“I wanted to extend this connection between architecture, dwelling and food, so I started to take pictures of vegetables on allotments, getting right down to the level of the vegetables. But one problem was you could see what the vegetables were. I felt there was something missing and then it started to get cold outside! So I began to photograph in the studio.” Au Centre de la Terre is a reflection on ecology in the true sense of the word; as in the study of habitation and the way in which humanity inhabits the world and feeds off its natural and cultural environment. Reminiscent of romantic landscape painting, Jules Verne’s depictions of exploratory voyages or science-fiction films, these works regurgitate representations of the natural world throughout Western culture, pointing to the human need to idealize, appropriate and conquer nature, and the increasing tendency to see the world as something that is to be consumed and devoured.

My agents Metcalfe Lancaster are known for representing people who didn’t set out to be solely commercial photographers. They have an understanding of fine art and documentary photography, which makes it possible for me and other photographers to work with them. I see my art and commercial practices as separate yet entwined: One is research based and the driving force behind everything I do, the other is more indexical and about working collaboratively on a brief. I enjoy both and I see them as feeding off one another as if part of an ecosystem.” “I’m drawn to edible materials because of their complex textures and colors but also because they are alive and unpredictable as they change with time and temperature. The trans-formative, alchemical aspect of growing and cooking food is interesting to me, perhaps because it is akin to the creative process. I also like the idea of exploring everyday edible objects such as a piece of bread or a potato.” “In Au Centre de la Terre I was thinking, “how you can make food more animate, how you can make it a space so that you can enter it”. I started making pictures that showed this on my MA course at the Royal College of Art after I read a book by Darwin on the behavior of worms and how when the worm feeds it builds its own burrow through feeding.”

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IF IT’S STUPID BUT WORKS, THEN IT ISN’T STUPID.

We are a creative agency that works ‘Inch-Wide, Mile-Deep.’ Strategies that are ‘Inch-wide,’ tight and right. Campaigns that are brilliant, engaging and drive a ‘Mile’ Deep’ through any activation, regardless of whether it’s branding, out-of-home, social or live events. Staying true throughout and doing nothing but nail it. WeAreKemosabe.com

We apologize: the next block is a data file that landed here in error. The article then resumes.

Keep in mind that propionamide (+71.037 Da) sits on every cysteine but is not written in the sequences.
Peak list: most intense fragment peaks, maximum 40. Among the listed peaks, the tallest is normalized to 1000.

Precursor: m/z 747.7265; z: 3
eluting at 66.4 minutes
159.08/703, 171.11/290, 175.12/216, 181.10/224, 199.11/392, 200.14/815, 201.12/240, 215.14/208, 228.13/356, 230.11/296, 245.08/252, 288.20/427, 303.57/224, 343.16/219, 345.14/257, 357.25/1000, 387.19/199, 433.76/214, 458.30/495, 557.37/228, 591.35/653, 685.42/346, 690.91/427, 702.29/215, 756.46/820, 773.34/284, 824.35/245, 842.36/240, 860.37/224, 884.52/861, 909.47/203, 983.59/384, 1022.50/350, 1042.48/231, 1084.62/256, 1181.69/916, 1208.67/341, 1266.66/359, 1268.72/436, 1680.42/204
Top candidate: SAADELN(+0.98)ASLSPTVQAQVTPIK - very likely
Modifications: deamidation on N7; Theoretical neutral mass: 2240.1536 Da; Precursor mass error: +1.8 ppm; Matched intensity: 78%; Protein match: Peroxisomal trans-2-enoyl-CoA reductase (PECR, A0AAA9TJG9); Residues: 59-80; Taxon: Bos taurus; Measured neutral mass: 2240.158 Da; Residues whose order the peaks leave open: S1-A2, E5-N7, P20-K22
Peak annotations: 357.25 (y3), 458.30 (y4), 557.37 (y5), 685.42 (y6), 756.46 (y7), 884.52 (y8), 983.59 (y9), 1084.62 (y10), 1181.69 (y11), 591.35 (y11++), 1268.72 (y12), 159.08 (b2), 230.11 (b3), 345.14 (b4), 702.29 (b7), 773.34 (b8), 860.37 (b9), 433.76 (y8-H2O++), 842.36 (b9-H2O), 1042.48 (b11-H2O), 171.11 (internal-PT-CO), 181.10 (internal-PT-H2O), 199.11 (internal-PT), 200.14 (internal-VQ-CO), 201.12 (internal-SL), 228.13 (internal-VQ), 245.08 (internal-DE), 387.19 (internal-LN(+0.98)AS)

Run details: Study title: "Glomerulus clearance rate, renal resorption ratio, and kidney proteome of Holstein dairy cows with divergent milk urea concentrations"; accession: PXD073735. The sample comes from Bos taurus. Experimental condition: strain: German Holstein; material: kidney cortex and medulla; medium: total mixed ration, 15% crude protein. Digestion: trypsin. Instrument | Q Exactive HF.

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Faithful Friend. Trusty Scout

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https://drive.google.com/open?id=0B5j75uauK0GcdWlTODVTalQ1LXc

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TH E CHALLENGES OF FI LM I NG I N A

FROZEN WA S T E L A N D S i m o n A l ve ra n g a KASH

Treading carefully in the glacial regions of Iceland’s national park We landed at Reykjavik airport with our thermals packed, met our heavily bearded guides and strode into the car park to be greeted by a balmy 15oC breeze. This was our first Icelandic lesson, expect the unexpected. According to our legendary fixer, Petur ‘I-can-get-you-anything’ Bjarnason, Iceland was named specifically to keep people away, because contrary to what the name suggests, Iceland is surprisingly verdant. The strategy seems to have worked as Iceland has a tiny population (323,002 in 2013). So tiny infact locals require an app to ensure their latest hot date isn’t a relative! The feeling of sparsity is emphasised as you head out of Reykjavik on Route 1 (the road circumnavigating the entire island) and encounter a vast emptiness populated by the occasional 4x4 or brave cyclist. Yet despite being thinly populated and inhospitably named, Iceland is a very accommodating country to film in. Although we transported all of our own camera gear with us there are some decent local kit hire companies available. We stopped at Kukl on our way out of the city and admired their wide range of equipment including Arris, Reds, Cooke Primes and Canons. It was cheaper for us to hire in London and lug everything in ourselves but, if you’re in a pinch or want convenience, hiring in Iceland is a viable option. Thanks to a plethora of natural riches Iceland has played host to many productions over the years: Batman Begins, Star Wars: The Force Awakens, Prometheus and Oblivion to name just a few. One of the first locations we visited was a corner of the Vatnajökull glacier, Skaftafell (the largest glacier in Europe). It turns out this was the very spot Matt Damon played the insane Dr Mann in Interstellar. Apparently Christopher Nolan and co closed the entire glacier for their shoot, whereas we settled for a couple of experienced guides to navigate through the wastes. Once we’d donned our crampons and had our safety briefing we were ready to venture out. The distinctive veins running through this part of the glacier are caused by the churning of earth as the ice makes its inexorable, 20cm per day, journey down the mountain. These conditions weren’t ideal for the purposes of renowned photographer George Logan, whom we were filming. He was looking for pristine ice but thankfully they worked great for our aerial shots. We were carrying the Inspire 1 drone which worked a treat in this environment. With a default flight ceiling of 150m and a range of around 2.5km we were able to get some commanding views of this breathtaking environment.